DMARC broke my email
February 18, 2021 11:31 AM   Subscribe

Work just updated server policies and now DMARC no longer allows Gmail's alias option. Previously, I had the "Send and receive messages in my Gmail inbox" option and had the "Treat as an alias" box checked. It was an ideal system to log in once and have both personal and work emails sent/received in one easy, secure way with work emails sent via the work email address.

Now, work emails still come in, but sent mails are blocked with the following error: "550 5.7.26 Unauthenticated email from _______ is not accepted due to domain's DMARC policy. Please contact the administrator of _______ domain if this was a legitimate mail.

Would *really* prefer to not use Outlook or another email client. Any other options to keep work email to continue coming in/out through the personal Gmail account seamlessly?
posted by steve.wdc to Computers & Internet (3 answers total)
Unfortunately, the answer is most likely no. If GMail had the option to send mail through your company email server then what you want might've been possible, but I wasn't able to find such a thing.

(Also, you might check whether your workplace has any policies about using personal GMail for work email the way you have it set up. It's pretty common that workplaces forbid that kind of mixing.)
posted by Aleyn at 11:59 AM on February 18 [3 favorites]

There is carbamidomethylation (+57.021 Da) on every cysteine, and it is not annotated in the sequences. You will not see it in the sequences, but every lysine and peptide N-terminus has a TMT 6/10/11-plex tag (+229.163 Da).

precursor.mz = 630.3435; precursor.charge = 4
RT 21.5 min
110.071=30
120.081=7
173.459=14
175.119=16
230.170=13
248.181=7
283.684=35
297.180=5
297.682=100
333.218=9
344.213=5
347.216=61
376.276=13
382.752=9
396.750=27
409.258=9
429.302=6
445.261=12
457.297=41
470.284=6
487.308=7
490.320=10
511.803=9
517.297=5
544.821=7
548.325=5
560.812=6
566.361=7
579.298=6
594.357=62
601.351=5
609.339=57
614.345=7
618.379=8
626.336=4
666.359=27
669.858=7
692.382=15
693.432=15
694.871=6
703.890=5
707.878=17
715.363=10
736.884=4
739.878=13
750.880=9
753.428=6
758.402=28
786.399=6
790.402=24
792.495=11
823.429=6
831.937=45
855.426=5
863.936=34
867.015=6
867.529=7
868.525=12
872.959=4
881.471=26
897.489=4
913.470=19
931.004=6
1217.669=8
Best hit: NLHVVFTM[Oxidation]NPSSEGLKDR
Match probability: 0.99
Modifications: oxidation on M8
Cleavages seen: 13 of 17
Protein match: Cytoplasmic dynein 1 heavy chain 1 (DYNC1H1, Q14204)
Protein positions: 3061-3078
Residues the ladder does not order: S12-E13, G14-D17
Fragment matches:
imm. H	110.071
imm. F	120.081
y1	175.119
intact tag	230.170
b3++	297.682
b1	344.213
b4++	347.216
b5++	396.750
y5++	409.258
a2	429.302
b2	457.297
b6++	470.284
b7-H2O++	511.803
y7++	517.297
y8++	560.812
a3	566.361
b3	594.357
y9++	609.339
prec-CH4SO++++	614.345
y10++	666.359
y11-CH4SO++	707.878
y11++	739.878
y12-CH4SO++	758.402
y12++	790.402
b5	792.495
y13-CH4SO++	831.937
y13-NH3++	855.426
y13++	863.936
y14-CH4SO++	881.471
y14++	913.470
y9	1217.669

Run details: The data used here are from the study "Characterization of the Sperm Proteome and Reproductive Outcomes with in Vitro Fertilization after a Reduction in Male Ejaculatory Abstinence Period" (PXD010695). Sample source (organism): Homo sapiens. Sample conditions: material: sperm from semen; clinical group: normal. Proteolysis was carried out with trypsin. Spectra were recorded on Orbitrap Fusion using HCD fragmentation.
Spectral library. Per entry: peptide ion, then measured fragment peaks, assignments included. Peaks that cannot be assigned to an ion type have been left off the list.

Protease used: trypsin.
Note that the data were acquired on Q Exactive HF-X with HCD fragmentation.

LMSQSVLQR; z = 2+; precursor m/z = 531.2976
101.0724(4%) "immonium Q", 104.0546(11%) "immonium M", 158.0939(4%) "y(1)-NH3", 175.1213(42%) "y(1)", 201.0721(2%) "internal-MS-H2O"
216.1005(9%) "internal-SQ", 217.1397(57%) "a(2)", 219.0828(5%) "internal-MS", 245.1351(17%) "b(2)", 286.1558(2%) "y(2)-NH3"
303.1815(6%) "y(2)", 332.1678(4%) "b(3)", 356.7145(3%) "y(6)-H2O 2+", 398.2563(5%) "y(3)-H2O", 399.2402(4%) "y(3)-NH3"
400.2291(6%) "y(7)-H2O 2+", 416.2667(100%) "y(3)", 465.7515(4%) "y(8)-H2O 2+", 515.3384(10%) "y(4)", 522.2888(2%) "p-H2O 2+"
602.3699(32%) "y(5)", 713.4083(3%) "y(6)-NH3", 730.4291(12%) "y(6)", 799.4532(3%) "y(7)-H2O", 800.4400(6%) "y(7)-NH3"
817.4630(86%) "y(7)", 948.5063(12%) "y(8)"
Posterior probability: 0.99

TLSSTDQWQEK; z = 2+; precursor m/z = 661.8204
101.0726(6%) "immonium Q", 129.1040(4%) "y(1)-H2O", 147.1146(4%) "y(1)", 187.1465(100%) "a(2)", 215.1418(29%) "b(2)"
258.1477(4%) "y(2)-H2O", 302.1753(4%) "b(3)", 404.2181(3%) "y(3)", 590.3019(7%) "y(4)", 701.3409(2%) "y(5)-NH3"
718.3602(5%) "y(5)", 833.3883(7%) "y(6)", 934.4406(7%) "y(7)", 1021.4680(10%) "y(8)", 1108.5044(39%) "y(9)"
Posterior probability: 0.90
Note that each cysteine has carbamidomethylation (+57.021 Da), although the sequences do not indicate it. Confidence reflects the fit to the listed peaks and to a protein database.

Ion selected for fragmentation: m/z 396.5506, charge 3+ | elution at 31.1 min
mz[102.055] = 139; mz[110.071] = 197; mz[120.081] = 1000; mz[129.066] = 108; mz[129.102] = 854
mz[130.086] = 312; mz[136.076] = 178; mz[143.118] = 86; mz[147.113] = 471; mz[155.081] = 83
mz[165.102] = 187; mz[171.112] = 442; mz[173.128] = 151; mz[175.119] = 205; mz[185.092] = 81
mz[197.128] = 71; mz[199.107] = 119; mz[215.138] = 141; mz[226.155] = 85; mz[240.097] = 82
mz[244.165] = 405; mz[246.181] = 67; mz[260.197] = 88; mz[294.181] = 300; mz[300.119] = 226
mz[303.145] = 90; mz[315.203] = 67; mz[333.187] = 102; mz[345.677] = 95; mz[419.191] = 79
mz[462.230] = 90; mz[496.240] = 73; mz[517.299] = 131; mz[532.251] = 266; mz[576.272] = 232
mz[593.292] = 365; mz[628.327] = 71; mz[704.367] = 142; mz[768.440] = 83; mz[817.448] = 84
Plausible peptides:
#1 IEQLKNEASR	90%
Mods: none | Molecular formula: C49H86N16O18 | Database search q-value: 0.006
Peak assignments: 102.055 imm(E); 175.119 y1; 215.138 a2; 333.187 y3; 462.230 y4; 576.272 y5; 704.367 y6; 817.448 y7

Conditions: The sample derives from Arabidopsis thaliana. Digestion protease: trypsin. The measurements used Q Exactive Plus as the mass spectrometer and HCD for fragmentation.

The only way to accomplish this would be to convince your work email admin to add Gmail to your work domain's SPF record and somehow provide Gmail with your DKIM private key, which would allow any Gmail user to spoof the domain.
posted by signalnine at 1:45 PM on February 18 [1 favorite]

This is precisely one of the things that DMARC is designed to prevent. A company who has implemented DMARC clearly wants to make sure that only authorized email is being sent under their name/domain, and I really doubt that they would consider a personal gmail account to qualify. In fact, I'm kind of surprised that a company who is aware enough of these issues to set up DMARC doesn't also have a policy against storing company data in personal accounts, but sometimes companies are weird.

If you do believe that this is something they'd be fine with, you'll need to talk to the person responsible for the DMARC policy about ways to address it.
posted by primethyme at 1:49 PM on February 18 [3 favorites]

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